Until recently, technology could hardly have been considered aesthetically pleasing. Devices and appliances bristled with functionality and capability within square shapes and unnerving bristles. Form was evaded in favour of functionality. The white goods and cooking accessories as bland in style as they were rich with innovation. Today, however, design is as vital to the success of an appliance as its features. The ability to slip seamlessly into an environment, adding aesthetic value rather than taking it away, is as important a box to tick as power, functionality and warranty.
For the consumer, this trend has opened up an entirely new world of kitchen and home design. The dream kitchen doesn’t have to hide the hob or the fridge, it can showcase it. The flair of personality and style can be found in the tiles and countertops, and in the appliances that surround them. This is no new trend, of course, the shift from functional apparatus to home accessory started as early as the 1950s, when designers were engaged by manufacturers to help them reimagine tedious blocky shapes. Gerhard Nussler, Siemen’s Chief Designer, believes that design is as much a part of the language of progress as technology.
Manufacturers such as Siemens, a market leader in Europe for design and style, are now recognised internationally through awards such as the IDA Awards, Siemens Home Appliances Design Awards and the iF Design Awards. Siemens has snared its fair share of awards thanks to design that blends the art of engineering with inspiration, environment and potential. One of these was the coveted reddot award in 2016 for the built-in iQ 700 appliance series. The jury found the design to be distinctive and homogenous, seamlessly blending into the environment while adding distinctive elements that stand out and engage.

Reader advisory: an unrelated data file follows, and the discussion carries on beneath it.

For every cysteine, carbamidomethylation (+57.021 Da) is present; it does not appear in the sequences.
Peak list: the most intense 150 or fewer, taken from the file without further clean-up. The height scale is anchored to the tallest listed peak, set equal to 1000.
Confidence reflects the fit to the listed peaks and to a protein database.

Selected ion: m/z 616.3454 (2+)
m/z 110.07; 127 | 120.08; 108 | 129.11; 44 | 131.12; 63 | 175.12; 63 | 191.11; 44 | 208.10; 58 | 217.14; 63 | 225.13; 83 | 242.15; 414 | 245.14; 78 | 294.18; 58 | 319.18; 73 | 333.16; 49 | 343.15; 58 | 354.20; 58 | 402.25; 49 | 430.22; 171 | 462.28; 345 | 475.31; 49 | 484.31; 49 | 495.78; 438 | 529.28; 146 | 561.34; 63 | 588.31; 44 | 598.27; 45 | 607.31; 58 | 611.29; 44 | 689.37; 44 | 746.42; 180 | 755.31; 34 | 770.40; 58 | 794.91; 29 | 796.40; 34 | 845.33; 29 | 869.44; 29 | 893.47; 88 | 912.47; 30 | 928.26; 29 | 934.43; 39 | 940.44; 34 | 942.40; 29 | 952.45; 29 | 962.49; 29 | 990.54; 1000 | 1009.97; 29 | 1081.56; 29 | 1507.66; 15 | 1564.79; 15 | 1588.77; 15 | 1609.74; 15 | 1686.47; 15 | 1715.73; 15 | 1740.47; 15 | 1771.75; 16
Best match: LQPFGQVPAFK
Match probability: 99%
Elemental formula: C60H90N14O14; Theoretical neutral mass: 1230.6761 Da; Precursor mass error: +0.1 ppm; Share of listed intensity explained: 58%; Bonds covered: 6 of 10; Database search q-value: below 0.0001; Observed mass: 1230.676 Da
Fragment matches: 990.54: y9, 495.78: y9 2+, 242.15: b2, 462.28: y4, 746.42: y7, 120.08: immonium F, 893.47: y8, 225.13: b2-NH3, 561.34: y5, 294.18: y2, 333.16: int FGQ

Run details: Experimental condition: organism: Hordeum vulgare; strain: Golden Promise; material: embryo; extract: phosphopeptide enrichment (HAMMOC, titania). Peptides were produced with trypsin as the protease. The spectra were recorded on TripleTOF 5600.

To achieve this level of design excellence, the company asks the question – what happens when technology meets everyday life and how can it transform its potential? The answer is that design is the language of modern urban living. It also lies in the evolution of two very specific consumer trends – work from home and open spaces. The change from the commuting employee to the anywhere-anytime employee who can choose their workspace dependent on mood and relevance has further pushed design into the eye of the beholder – the consumer wants solutions that they can admire and appreciate. They need the aesthetic of design to enhance the home and the spaces they live in. The same desire is driven by open plan living, a lifestyle choice in design and home that shows no sign of abating.
However, design is only one part of the whole. The technology and functionality that sit behind the façade are as important to the success of a solution, a fact that Siemens hasn’t ignored. The company’s awards don’t just sit in design, they sit across engineering, innovation and technology. This has seen the company create interesting hybrids that take the old and make it new, like the new gas cooker range that blends gas with electricity to create something unique. Some users prefer gas, some electricity, most want clean and green – why not have it all in one? Simple question, answered.
In addition to interesting twists on common themes, Siemens has introduced smart features that tie into the rise of the smart home. Connected capability that can be used to enhance the home experience. The Siemens Home Connect App lets the app choose the best washing programme, lets the user look inside the fridge from the highway, the office or the shops, and even preheat the oven before leaving the office.
The kitchen of tomorrow is today. It’s elegant, refined and artfully designed. It’s also functional and capable. It’s cookers, microwaves, hobs, ovens, dishwashers, washing machines, fridges, coolers and dryers. It’s aesthetic genius.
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